Johannesburg – by Justin Cohen

The following post is by Justin Cohen of southafricanstudenttraveller.com. All pictures by Justin Cohen.

South Africa is a unique country within the African continent. Most South Africans can speak several of its 11 official languages. Our national anthem is multi-lingual, a rarity. South Africa’s cuisine is a testament to its rich history, with a mix of African, Dutch and Asian flavours, to name a few.

Johannesburg exemplifies this uniqueness as the economic ‘power hub’ of Southern Africa and even Africa. ‘J’burg’ is a fast-growing city and is nearing a Megalopolis in size. One of the most recent signs of growth is that the Central Business District of Johannesburg was moved from the center to a new area called Sandton.

Most people are under the impression that Africa is untamed and wild. The image of animals roaming free is usually the first one that appears in people’s minds. True to an extent, but only in game reserves and wildlife conservancies, not in urban areas. Wildlife hasn’t been forgotten; on the outskirts of the city, black-backed jackals still roam. Just under an hour’s drive from Johannesburg there is a mountain range called the Magaliesberg (named after a Tswana Chief named Magali). Here, wild leopard hunt baboon. These leopards are very wary of people and are hardly ever seen. Five hours away from Johannesburg is Kruger National Park, South Africa’s flagship game park, where you can see the Big Five (Buffalo, Elephant, Lion, Leopard and Rhino).

One won’t find the ‘plains of Africa dotted with thorn trees’ out here. Johannesburg is situated on a high altitude plateau on what is called the Highveld (High Grounds/ Highlands) where grasses mainly populate the natural areas, with very few trees to be found. However, Johannesburg is one of the most treed cities and as a result of trees being planted in gardens, Johannesburg is home to one of the largest artificial forests.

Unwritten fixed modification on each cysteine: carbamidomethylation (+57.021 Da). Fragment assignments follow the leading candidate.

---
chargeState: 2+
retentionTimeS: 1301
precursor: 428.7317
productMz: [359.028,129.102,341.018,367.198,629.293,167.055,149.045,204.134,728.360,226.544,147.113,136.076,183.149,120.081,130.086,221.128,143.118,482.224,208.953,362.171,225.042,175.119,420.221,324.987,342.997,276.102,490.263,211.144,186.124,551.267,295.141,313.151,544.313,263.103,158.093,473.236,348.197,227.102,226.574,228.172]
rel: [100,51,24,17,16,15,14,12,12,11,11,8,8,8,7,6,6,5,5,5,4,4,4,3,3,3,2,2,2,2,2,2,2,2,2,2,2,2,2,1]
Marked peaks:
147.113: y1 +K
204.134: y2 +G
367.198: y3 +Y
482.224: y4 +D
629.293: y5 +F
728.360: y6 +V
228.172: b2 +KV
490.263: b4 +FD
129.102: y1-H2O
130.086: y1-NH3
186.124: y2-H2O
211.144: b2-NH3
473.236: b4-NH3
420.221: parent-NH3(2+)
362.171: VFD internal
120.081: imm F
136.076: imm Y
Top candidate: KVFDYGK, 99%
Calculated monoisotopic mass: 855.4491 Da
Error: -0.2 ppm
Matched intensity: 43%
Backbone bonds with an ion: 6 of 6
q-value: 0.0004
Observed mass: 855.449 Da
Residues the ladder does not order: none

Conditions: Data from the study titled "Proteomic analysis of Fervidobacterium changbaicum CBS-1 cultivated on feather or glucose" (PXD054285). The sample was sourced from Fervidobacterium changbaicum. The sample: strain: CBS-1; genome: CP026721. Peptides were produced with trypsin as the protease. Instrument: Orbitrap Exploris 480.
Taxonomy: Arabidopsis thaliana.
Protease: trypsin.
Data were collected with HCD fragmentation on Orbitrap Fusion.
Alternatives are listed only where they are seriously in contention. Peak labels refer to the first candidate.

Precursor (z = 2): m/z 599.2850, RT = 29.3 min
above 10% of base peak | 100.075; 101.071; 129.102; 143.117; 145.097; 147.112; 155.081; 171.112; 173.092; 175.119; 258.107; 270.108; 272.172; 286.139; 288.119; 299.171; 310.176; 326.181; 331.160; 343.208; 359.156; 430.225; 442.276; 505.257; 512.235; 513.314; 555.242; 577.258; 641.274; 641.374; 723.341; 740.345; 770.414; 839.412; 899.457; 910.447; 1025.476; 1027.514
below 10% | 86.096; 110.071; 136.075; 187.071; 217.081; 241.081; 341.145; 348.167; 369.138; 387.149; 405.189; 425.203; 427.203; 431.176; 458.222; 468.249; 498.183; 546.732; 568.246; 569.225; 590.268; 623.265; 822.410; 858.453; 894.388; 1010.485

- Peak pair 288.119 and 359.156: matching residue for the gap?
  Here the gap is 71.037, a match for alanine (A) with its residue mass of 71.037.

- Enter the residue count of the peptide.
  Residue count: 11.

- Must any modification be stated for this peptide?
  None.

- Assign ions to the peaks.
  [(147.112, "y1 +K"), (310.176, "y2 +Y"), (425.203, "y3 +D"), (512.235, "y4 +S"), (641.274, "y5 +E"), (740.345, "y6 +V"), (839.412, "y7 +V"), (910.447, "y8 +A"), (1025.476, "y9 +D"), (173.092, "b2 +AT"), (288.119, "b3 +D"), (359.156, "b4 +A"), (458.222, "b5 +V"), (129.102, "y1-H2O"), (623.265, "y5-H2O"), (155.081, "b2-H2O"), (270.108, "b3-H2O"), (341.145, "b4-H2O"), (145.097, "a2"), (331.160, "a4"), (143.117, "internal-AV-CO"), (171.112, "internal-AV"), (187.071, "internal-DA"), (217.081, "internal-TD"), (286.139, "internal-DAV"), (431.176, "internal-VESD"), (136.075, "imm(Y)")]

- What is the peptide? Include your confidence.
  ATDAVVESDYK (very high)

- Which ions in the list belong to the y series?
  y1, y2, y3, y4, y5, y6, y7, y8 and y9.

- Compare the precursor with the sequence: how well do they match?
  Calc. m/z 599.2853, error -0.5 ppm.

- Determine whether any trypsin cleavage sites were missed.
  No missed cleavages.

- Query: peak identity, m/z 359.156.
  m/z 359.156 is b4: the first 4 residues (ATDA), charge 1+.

Johannesburg’s public transport system has irregular buses with limited routes, so most people take an informal ‘taxi’ where mini-buses are used to carry passengers. These are not very road-worthy or safe, so people who can afford a car use that as their primary form of transport. There is also a railway system which is the sole mode of transportation for some. They are usually very slow but the train system costs R30 ($4) a month, probably one of the most affordable modes of transport in the world.

Johannesburg has its own set of interesting places to visit:

  • Johannesburg’s biggest site is Constitution Hill, home to the highest court in South Africa on constitutional matters: the Constitutional Court.
  • The site of the Old Fort prison complex which today is a museum which tells the story of South Africa’s turbulent past. Nelson Mandela, Mahatma Gandhi and Albert Luthuli all spent many nights within.
  • The South African gold rush started in Johannesburg so you can still visit the gold mines that were left behind.

Johannesburg is fast becoming a world-class city, with a new international airport, our high speed train and a people with a focus on the future whilst Johannesburg‘s historical sites help connect the city and South Africa to its past. The variety that Johannesburg has to offer makes it a prime choice for any traveller.

  • Johannesburg WAS a world class city. Almost all of its popular night spots are ruined and derelict. The same for its downtown hotels, shopping centres, parks and popular eateries. The city has is fast falling into complete ruin with rubbish everywhere and blacks lazing around in their new found “freedom” and filth. But, hey, it Africa! . They need to rebuilt and revitalize the current eye sores, not build high speed rail links through areas that look like they have been used for nuclear testing.

    • If you would like to write a post about your experiences in Jo’burg, good or bad, let us know…